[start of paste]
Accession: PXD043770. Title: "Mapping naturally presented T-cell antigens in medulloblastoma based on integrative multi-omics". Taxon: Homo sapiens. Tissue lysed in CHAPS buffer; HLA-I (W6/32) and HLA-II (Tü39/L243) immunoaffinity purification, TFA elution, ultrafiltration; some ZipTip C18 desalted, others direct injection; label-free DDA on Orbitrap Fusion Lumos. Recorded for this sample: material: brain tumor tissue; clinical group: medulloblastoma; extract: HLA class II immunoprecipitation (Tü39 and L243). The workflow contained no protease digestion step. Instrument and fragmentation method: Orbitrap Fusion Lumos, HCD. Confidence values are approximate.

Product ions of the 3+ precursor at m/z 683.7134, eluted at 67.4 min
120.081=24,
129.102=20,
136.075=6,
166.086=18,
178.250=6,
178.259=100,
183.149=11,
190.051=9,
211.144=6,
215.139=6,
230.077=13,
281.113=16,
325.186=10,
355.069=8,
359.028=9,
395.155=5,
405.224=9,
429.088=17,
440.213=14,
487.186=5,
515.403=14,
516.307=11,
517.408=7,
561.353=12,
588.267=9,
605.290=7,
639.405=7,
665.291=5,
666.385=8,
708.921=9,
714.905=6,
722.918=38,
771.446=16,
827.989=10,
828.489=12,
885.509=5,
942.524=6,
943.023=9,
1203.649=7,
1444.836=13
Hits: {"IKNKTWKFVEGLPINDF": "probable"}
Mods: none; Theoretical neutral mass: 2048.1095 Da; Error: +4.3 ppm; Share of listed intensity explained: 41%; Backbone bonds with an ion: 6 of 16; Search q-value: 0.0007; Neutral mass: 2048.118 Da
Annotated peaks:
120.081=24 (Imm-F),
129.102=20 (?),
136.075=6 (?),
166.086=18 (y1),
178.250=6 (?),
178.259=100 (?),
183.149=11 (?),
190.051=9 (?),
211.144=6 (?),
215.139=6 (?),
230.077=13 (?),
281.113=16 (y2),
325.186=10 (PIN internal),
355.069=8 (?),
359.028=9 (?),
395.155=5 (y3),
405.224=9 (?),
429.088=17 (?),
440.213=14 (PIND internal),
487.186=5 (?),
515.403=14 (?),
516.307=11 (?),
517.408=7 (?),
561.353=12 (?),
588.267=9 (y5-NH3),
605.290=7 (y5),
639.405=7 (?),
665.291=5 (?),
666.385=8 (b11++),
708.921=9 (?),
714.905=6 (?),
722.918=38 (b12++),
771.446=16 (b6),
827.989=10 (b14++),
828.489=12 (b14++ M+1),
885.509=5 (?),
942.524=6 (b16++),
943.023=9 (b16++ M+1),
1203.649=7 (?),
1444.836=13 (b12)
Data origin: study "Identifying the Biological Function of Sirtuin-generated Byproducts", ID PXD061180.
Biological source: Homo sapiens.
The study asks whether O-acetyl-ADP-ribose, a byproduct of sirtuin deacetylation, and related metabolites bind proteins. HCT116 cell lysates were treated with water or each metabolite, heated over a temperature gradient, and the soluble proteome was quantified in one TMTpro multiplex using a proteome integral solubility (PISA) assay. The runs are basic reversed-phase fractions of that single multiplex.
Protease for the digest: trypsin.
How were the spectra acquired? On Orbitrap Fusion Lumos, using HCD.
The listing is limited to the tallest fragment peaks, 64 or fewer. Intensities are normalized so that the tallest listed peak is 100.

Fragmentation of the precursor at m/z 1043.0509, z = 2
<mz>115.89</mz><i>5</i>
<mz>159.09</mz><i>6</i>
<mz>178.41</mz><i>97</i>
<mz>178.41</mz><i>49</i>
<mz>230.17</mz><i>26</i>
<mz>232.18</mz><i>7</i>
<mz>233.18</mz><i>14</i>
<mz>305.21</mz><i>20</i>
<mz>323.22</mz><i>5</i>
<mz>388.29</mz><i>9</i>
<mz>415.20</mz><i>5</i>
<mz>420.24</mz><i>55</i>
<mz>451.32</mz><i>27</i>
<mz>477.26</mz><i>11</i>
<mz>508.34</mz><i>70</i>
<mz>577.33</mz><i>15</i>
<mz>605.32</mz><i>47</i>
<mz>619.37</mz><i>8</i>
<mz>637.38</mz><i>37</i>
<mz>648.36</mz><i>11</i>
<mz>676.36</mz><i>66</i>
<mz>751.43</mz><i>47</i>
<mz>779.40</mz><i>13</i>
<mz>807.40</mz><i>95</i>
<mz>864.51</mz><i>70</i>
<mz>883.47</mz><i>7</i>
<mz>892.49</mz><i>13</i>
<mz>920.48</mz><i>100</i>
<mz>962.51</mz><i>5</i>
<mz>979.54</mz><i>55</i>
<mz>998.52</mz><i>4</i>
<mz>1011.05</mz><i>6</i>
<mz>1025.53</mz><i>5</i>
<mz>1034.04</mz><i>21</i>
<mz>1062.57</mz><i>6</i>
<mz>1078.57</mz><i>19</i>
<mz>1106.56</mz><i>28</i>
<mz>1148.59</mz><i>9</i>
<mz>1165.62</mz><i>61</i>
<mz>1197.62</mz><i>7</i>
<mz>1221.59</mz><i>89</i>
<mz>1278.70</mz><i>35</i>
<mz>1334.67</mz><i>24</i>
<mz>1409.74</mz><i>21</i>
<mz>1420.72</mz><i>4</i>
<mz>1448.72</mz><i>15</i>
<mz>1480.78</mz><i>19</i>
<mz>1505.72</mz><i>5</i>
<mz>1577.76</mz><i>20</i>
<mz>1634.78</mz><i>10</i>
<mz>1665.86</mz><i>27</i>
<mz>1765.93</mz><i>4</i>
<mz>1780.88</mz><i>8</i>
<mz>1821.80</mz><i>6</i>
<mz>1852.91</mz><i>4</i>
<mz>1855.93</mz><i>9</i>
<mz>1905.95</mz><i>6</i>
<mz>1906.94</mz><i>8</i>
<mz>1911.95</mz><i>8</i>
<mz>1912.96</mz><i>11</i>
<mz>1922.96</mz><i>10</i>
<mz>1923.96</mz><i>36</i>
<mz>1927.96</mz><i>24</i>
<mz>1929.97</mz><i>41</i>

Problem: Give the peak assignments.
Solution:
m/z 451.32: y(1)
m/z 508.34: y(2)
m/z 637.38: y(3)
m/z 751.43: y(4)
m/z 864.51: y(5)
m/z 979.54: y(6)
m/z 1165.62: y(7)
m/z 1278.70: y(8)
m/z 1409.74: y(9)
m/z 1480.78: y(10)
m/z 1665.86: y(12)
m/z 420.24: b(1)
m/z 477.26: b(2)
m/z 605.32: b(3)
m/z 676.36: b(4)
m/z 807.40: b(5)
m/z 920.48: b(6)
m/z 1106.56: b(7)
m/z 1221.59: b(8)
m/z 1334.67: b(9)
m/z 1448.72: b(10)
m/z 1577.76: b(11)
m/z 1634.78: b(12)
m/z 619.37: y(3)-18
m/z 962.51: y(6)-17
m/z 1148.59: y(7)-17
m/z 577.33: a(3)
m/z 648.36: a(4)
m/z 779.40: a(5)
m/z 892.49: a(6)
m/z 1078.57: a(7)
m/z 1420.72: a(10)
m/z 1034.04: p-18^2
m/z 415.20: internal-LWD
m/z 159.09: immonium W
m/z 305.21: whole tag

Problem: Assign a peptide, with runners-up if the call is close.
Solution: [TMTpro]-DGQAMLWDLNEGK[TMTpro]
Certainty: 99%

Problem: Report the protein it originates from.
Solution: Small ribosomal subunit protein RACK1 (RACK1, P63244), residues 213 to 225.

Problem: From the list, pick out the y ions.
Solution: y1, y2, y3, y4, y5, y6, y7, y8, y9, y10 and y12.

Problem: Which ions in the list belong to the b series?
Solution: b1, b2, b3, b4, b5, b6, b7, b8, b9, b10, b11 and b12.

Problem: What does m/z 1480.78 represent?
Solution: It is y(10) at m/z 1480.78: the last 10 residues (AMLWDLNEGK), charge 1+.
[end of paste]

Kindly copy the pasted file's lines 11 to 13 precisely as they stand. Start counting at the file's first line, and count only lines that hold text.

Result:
211.144=6,
215.139=6,
230.077=13,